The landmark Food Safety Modernization Act became law, but questions concerning fees coupled with parallel efforts of the Produce Traceability Initiative left many taking a “wait and see” approach to implementation.
Roadblocks stall FDA food safety rules
By Scott Christie, Special to The Packer
GRAND RAPIDS, Mich. — Now more than a year old, the Food Safety Modernization Act brought a focus on preventing foodborne illness outbreaks and recalls.
Some of the provisions in the act became effective immediately, including giving the Food and Drug Administration mandatory recall authority, and increased inspections and records access, said Steve Kluting, partner and co-chairman of the Food Law Group of Varnum Law Firm.
Food Law Group offered a seminar on the FSMA Feb. 15 to growers and processors in the Grand Rapids area.
Kluting said the FDA’s produce safety rules and guidances are completed and are expected soon. The agency has reportedly submitted documents to the White House Office of Management and Budget.
GAO report urges FDA to clarify recall protocol
By Tom Karst, National Editor
When it comes to the Food and Drug Administration’s new power to force a food recall, the agency isn’t saying how and when it plans to use that authority — or if it will even share that information with the food industry.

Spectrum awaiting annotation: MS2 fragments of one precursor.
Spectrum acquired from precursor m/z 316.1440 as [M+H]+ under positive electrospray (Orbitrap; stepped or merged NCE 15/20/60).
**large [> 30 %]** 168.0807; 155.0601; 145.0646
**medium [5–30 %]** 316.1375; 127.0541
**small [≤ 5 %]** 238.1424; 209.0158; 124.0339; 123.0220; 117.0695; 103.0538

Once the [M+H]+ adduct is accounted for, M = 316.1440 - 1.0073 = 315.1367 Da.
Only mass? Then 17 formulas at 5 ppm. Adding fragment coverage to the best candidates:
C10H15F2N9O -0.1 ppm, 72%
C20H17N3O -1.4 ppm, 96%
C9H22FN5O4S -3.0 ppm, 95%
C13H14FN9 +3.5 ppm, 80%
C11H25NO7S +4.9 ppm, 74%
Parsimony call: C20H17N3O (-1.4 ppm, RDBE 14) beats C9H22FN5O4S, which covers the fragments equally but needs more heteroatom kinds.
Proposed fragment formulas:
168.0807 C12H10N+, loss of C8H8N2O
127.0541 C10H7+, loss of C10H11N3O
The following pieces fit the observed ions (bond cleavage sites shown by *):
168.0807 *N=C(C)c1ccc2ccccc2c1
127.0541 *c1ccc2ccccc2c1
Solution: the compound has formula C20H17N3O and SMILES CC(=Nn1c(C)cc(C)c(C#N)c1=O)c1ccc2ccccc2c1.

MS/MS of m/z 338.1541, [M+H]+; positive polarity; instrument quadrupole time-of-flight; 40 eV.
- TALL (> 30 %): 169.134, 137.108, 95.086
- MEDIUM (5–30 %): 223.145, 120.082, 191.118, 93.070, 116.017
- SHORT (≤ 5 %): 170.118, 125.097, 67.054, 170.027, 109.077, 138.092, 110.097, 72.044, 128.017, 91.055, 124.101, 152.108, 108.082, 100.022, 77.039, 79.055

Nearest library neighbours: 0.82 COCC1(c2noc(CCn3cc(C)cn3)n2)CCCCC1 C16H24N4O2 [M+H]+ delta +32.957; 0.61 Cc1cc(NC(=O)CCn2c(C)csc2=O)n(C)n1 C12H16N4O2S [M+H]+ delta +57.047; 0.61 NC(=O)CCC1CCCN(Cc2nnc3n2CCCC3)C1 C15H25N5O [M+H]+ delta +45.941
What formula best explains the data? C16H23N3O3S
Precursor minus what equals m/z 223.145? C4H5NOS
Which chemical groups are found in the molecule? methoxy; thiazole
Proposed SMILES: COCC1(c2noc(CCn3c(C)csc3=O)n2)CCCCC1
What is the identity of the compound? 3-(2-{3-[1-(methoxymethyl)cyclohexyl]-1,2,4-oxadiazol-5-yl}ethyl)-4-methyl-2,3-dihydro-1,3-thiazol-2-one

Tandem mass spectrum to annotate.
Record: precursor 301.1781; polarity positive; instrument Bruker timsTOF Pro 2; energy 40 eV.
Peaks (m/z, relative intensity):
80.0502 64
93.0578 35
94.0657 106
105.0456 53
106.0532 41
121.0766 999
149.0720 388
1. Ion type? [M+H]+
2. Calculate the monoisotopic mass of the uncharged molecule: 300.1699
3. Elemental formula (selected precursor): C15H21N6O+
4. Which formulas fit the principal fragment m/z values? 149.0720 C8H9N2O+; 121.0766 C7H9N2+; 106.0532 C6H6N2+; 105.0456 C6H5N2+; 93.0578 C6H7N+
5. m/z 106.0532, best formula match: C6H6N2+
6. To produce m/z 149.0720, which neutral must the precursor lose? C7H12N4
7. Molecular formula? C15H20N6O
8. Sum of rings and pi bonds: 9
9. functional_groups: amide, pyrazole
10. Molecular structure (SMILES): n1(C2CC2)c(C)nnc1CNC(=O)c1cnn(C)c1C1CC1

According to a report from the Government Accountability Office, the FDA believes the Food Safety Modernization Act doesn’t even require the agency to release information on what would trigger a mandatory recall or how it would be handled.
The GAO report recommends that the FDA issue regulations or industry guidance to clarify the new recall process. The Food Safety Modernization Act gives the FDA the power to recall food and medical products. Before, and used only in rare cases, the FDA could shut a company down for food safety violations but not force a product recall.
FDA officials say agency ‘embraces change’
By Coral Beach, Staff Writer
Many are frustrated that the produce rule from the Food and Drug Administration has been stuck in the Office of Management and Budget for months, but the agency has taken other action related to requirements in the Food Safety Modernization Act.
The agency published eight new guidance documents and three rules in the Federal Register in the past year and a half.
The FSMA includes 90 so-called deliverables in the form of rules, notices, reports to Congress and other actions.